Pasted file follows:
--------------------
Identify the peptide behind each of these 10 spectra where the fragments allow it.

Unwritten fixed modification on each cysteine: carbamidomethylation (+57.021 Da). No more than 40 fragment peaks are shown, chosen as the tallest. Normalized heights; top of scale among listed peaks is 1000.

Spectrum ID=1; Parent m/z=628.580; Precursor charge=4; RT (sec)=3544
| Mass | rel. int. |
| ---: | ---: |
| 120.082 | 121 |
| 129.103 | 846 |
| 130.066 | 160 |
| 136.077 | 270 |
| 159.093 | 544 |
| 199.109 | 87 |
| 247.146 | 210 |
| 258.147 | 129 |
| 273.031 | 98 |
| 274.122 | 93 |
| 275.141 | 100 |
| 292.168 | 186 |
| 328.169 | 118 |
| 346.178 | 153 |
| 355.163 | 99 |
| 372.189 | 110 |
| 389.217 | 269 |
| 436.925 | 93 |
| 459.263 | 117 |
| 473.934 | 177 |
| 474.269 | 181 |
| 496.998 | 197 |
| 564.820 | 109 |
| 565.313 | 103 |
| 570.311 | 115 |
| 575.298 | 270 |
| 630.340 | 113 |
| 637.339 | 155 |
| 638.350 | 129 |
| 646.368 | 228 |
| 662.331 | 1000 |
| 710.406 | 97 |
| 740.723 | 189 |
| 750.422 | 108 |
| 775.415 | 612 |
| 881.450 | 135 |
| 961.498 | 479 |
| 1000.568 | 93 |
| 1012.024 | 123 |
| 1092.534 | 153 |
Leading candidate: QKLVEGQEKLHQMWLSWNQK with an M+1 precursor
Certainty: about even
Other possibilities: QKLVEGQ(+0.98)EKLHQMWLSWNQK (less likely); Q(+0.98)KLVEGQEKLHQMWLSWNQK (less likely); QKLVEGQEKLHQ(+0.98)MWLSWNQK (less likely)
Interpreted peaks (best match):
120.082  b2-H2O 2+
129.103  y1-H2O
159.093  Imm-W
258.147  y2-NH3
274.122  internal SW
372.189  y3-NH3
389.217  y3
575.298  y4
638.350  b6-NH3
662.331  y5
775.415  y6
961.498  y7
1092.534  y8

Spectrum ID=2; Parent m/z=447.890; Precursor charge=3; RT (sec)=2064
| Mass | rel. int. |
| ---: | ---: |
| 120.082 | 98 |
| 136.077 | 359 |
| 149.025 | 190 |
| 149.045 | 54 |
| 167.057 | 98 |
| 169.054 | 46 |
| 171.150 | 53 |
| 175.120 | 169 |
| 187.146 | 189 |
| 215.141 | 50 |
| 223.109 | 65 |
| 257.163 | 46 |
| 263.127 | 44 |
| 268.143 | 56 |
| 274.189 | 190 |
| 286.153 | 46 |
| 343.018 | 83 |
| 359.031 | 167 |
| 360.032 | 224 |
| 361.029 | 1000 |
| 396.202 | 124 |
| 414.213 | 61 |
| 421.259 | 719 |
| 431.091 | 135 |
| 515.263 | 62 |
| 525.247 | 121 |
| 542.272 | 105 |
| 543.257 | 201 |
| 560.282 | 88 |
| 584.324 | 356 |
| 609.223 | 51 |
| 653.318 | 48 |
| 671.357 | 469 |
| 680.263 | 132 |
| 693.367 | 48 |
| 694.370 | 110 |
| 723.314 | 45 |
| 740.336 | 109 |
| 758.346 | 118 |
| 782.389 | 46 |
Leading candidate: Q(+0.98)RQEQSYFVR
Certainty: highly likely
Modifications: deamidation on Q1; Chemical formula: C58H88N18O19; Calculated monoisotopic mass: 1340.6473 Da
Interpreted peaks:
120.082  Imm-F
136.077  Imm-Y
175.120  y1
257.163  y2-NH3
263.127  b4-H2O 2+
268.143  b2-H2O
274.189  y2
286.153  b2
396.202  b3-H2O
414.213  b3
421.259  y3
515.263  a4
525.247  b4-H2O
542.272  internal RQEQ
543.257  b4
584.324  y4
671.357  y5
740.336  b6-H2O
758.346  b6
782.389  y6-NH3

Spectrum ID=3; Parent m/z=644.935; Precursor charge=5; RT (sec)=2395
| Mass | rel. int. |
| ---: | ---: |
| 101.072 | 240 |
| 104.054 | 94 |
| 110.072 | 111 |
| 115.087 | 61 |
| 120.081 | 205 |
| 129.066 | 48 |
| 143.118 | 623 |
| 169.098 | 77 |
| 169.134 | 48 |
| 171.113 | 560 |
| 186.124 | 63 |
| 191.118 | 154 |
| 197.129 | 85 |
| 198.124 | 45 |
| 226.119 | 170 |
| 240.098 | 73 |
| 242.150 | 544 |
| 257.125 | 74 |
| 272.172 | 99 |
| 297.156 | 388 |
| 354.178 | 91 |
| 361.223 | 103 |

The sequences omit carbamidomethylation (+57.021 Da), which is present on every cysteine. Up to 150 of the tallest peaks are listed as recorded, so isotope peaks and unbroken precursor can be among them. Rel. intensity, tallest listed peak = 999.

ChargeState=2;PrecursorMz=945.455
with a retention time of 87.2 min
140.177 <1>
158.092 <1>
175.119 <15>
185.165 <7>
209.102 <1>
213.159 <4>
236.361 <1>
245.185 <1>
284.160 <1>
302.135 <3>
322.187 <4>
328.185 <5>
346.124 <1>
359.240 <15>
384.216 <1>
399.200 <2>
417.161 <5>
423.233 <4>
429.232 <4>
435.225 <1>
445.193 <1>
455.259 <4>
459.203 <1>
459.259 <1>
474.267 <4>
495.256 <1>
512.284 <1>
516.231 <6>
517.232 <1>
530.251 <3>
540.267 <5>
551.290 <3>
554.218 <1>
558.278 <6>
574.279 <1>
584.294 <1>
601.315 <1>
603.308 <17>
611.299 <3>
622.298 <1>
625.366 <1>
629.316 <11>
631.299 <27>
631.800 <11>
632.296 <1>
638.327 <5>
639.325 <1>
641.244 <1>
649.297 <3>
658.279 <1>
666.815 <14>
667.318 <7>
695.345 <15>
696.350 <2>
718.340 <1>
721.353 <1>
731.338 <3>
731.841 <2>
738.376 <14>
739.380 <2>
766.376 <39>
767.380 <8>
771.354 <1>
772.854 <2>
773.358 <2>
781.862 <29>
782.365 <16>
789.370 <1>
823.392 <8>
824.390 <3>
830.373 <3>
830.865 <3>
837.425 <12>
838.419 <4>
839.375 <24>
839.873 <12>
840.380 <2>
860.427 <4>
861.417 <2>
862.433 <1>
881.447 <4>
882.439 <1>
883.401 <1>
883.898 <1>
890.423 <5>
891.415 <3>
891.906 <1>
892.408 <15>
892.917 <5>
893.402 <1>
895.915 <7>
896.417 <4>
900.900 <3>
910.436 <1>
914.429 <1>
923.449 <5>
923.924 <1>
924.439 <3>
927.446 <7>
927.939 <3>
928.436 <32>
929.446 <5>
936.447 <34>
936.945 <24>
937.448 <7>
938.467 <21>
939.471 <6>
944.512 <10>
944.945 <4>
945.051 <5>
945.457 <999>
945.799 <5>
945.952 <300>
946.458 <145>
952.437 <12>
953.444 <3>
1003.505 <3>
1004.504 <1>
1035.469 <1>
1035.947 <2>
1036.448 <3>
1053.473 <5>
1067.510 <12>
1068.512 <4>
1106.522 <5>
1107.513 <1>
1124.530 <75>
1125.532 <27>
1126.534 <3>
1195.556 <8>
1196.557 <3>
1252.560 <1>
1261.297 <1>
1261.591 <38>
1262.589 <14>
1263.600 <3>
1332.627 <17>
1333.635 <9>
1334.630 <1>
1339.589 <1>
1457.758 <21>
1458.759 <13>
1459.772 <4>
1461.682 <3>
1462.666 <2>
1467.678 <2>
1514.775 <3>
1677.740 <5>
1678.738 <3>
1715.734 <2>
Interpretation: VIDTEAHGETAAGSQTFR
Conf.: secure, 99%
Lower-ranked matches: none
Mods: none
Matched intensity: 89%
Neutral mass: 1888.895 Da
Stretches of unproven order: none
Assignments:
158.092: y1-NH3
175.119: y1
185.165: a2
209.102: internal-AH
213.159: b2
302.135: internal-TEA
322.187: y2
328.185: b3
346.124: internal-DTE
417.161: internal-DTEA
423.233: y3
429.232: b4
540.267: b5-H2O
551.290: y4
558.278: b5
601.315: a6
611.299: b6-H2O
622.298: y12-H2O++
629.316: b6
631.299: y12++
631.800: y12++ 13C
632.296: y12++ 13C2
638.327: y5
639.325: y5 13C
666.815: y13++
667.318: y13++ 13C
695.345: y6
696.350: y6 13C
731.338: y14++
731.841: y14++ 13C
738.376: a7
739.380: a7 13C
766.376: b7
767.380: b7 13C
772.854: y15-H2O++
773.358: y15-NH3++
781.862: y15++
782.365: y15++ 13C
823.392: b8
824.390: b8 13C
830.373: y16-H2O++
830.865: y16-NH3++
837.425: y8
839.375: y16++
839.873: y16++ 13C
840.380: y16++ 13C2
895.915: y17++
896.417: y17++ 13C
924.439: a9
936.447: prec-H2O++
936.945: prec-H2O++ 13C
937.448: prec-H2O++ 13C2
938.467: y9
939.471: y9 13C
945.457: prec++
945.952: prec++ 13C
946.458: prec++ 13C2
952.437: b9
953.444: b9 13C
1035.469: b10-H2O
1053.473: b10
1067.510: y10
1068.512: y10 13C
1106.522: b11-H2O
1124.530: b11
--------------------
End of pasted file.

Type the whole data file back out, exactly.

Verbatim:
Identify the peptide behind each of these 10 spectra where the fragments allow it.

Unwritten fixed modification on each cysteine: carbamidomethylation (+57.021 Da). No more than 40 fragment peaks are shown, chosen as the tallest. Normalized heights; top of scale among listed peaks is 1000.

Spectrum ID=1; Parent m/z=628.580; Precursor charge=4; RT (sec)=3544
| Mass | rel. int. |
| ---: | ---: |
| 120.082 | 121 |
| 129.103 | 846 |
| 130.066 | 160 |
| 136.077 | 270 |
| 159.093 | 544 |
| 199.109 | 87 |
| 247.146 | 210 |
| 258.147 | 129 |
| 273.031 | 98 |
| 274.122 | 93 |
| 275.141 | 100 |
| 292.168 | 186 |
| 328.169 | 118 |
| 346.178 | 153 |
| 355.163 | 99 |
| 372.189 | 110 |
| 389.217 | 269 |
| 436.925 | 93 |
| 459.263 | 117 |
| 473.934 | 177 |
| 474.269 | 181 |
| 496.998 | 197 |
| 564.820 | 109 |
| 565.313 | 103 |
| 570.311 | 115 |
| 575.298 | 270 |
| 630.340 | 113 |
| 637.339 | 155 |
| 638.350 | 129 |
| 646.368 | 228 |
| 662.331 | 1000 |
| 710.406 | 97 |
| 740.723 | 189 |
| 750.422 | 108 |
| 775.415 | 612 |
| 881.450 | 135 |
| 961.498 | 479 |
| 1000.568 | 93 |
| 1012.024 | 123 |
| 1092.534 | 153 |
Leading candidate: QKLVEGQEKLHQMWLSWNQK with an M+1 precursor
Certainty: about even
Other possibilities: QKLVEGQ(+0.98)EKLHQMWLSWNQK (less likely); Q(+0.98)KLVEGQEKLHQMWLSWNQK (less likely); QKLVEGQEKLHQ(+0.98)MWLSWNQK (less likely)
Interpreted peaks (best match):
120.082  b2-H2O 2+
129.103  y1-H2O
159.093  Imm-W
258.147  y2-NH3
274.122  internal SW
372.189  y3-NH3
389.217  y3
575.298  y4
638.350  b6-NH3
662.331  y5
775.415  y6
961.498  y7
1092.534  y8

Spectrum ID=2; Parent m/z=447.890; Precursor charge=3; RT (sec)=2064
| Mass | rel. int. |
| ---: | ---: |
| 120.082 | 98 |
| 136.077 | 359 |
| 149.025 | 190 |
| 149.045 | 54 |
| 167.057 | 98 |
| 169.054 | 46 |
| 171.150 | 53 |
| 175.120 | 169 |
| 187.146 | 189 |
| 215.141 | 50 |
| 223.109 | 65 |
| 257.163 | 46 |
| 263.127 | 44 |
| 268.143 | 56 |
| 274.189 | 190 |
| 286.153 | 46 |
| 343.018 | 83 |
| 359.031 | 167 |
| 360.032 | 224 |
| 361.029 | 1000 |
| 396.202 | 124 |
| 414.213 | 61 |
| 421.259 | 719 |
| 431.091 | 135 |
| 515.263 | 62 |
| 525.247 | 121 |
| 542.272 | 105 |
| 543.257 | 201 |
| 560.282 | 88 |
| 584.324 | 356 |
| 609.223 | 51 |
| 653.318 | 48 |
| 671.357 | 469 |
| 680.263 | 132 |
| 693.367 | 48 |
| 694.370 | 110 |
| 723.314 | 45 |
| 740.336 | 109 |
| 758.346 | 118 |
| 782.389 | 46 |
Leading candidate: Q(+0.98)RQEQSYFVR
Certainty: highly likely
Modifications: deamidation on Q1; Chemical formula: C58H88N18O19; Calculated monoisotopic mass: 1340.6473 Da
Interpreted peaks:
120.082  Imm-F
136.077  Imm-Y
175.120  y1
257.163  y2-NH3
263.127  b4-H2O 2+
268.143  b2-H2O
274.189  y2
286.153  b2
396.202  b3-H2O
414.213  b3
421.259  y3
515.263  a4
525.247  b4-H2O
542.272  internal RQEQ
543.257  b4
584.324  y4
671.357  y5
740.336  b6-H2O
758.346  b6
782.389  y6-NH3

Spectrum ID=3; Parent m/z=644.935; Precursor charge=5; RT (sec)=2395
| Mass | rel. int. |
| ---: | ---: |
| 101.072 | 240 |
| 104.054 | 94 |
| 110.072 | 111 |
| 115.087 | 61 |
| 120.081 | 205 |
| 129.066 | 48 |
| 143.118 | 623 |
| 169.098 | 77 |
| 169.134 | 48 |
| 171.113 | 560 |
| 186.124 | 63 |
| 191.118 | 154 |
| 197.129 | 85 |
| 198.124 | 45 |
| 226.119 | 170 |
| 240.098 | 73 |
| 242.150 | 544 |
| 257.125 | 74 |
| 272.172 | 99 |
| 297.156 | 388 |
| 354.178 | 91 |
| 361.223 | 103 |

The sequences omit carbamidomethylation (+57.021 Da), which is present on every cysteine. Up to 150 of the tallest peaks are listed as recorded, so isotope peaks and unbroken precursor can be among them. Rel. intensity, tallest listed peak = 999.

ChargeState=2;PrecursorMz=945.455
with a retention time of 87.2 min
140.177 <1>
158.092 <1>
175.119 <15>
185.165 <7>
209.102 <1>
213.159 <4>
236.361 <1>
245.185 <1>
284.160 <1>
302.135 <3>
322.187 <4>
328.185 <5>
346.124 <1>
359.240 <15>
384.216 <1>
399.200 <2>
417.161 <5>
423.233 <4>
429.232 <4>
435.225 <1>
445.193 <1>
455.259 <4>
459.203 <1>
459.259 <1>
474.267 <4>
495.256 <1>
512.284 <1>
516.231 <6>
517.232 <1>
530.251 <3>
540.267 <5>
551.290 <3>
554.218 <1>
558.278 <6>
574.279 <1>
584.294 <1>
601.315 <1>
603.308 <17>
611.299 <3>
622.298 <1>
625.366 <1>
629.316 <11>
631.299 <27>
631.800 <11>
632.296 <1>
638.327 <5>
639.325 <1>
641.244 <1>
649.297 <3>
658.279 <1>
666.815 <14>
667.318 <7>
695.345 <15>
696.350 <2>
718.340 <1>
721.353 <1>
731.338 <3>
731.841 <2>
738.376 <14>
739.380 <2>
766.376 <39>
767.380 <8>
771.354 <1>
772.854 <2>
773.358 <2>
781.862 <29>
782.365 <16>
789.370 <1>
823.392 <8>
824.390 <3>
830.373 <3>
830.865 <3>
837.425 <12>
838.419 <4>
839.375 <24>
839.873 <12>
840.380 <2>
860.427 <4>
861.417 <2>
862.433 <1>
881.447 <4>
882.439 <1>
883.401 <1>
883.898 <1>
890.423 <5>
891.415 <3>
891.906 <1>
892.408 <15>
892.917 <5>
893.402 <1>
895.915 <7>
896.417 <4>
900.900 <3>
910.436 <1>
914.429 <1>
923.449 <5>
923.924 <1>
924.439 <3>
927.446 <7>
927.939 <3>
928.436 <32>
929.446 <5>
936.447 <34>
936.945 <24>
937.448 <7>
938.467 <21>
939.471 <6>
944.512 <10>
944.945 <4>
945.051 <5>
945.457 <999>
945.799 <5>
945.952 <300>
946.458 <145>
952.437 <12>
953.444 <3>
1003.505 <3>
1004.504 <1>
1035.469 <1>
1035.947 <2>
1036.448 <3>
1053.473 <5>
1067.510 <12>
1068.512 <4>
1106.522 <5>
1107.513 <1>
1124.530 <75>
1125.532 <27>
1126.534 <3>
1195.556 <8>
1196.557 <3>
1252.560 <1>
1261.297 <1>
1261.591 <38>
1262.589 <14>
1263.600 <3>
1332.627 <17>
1333.635 <9>
1334.630 <1>
1339.589 <1>
1457.758 <21>
1458.759 <13>
1459.772 <4>
1461.682 <3>
1462.666 <2>
1467.678 <2>
1514.775 <3>
1677.740 <5>
1678.738 <3>
1715.734 <2>
Interpretation: VIDTEAHGETAAGSQTFR
Conf.: secure, 99%
Lower-ranked matches: none
Mods: none
Matched intensity: 89%
Neutral mass: 1888.895 Da
Stretches of unproven order: none
Assignments:
158.092: y1-NH3
175.119: y1
185.165: a2
209.102: internal-AH
213.159: b2
302.135: internal-TEA
322.187: y2
328.185: b3
346.124: internal-DTE
417.161: internal-DTEA
423.233: y3
429.232: b4
540.267: b5-H2O
551.290: y4
558.278: b5
601.315: a6
611.299: b6-H2O
622.298: y12-H2O++
629.316: b6
631.299: y12++
631.800: y12++ 13C
632.296: y12++ 13C2
638.327: y5
639.325: y5 13C
666.815: y13++
667.318: y13++ 13C
695.345: y6
696.350: y6 13C
731.338: y14++
731.841: y14++ 13C
738.376: a7
739.380: a7 13C
766.376: b7
767.380: b7 13C
772.854: y15-H2O++
773.358: y15-NH3++
781.862: y15++
782.365: y15++ 13C
823.392: b8
824.390: b8 13C
830.373: y16-H2O++
830.865: y16-NH3++
837.425: y8
839.375: y16++
839.873: y16++ 13C
840.380: y16++ 13C2
895.915: y17++
896.417: y17++ 13C
924.439: a9
936.447: prec-H2O++
936.945: prec-H2O++ 13C
937.448: prec-H2O++ 13C2
938.467: y9
939.471: y9 13C
945.457: prec++
945.952: prec++ 13C
946.458: prec++ 13C2
952.437: b9
953.444: b9 13C
1035.469: b10-H2O
1053.473: b10
1067.510: y10
1068.512: y10 13C
1106.522: b11-H2O
1124.530: b11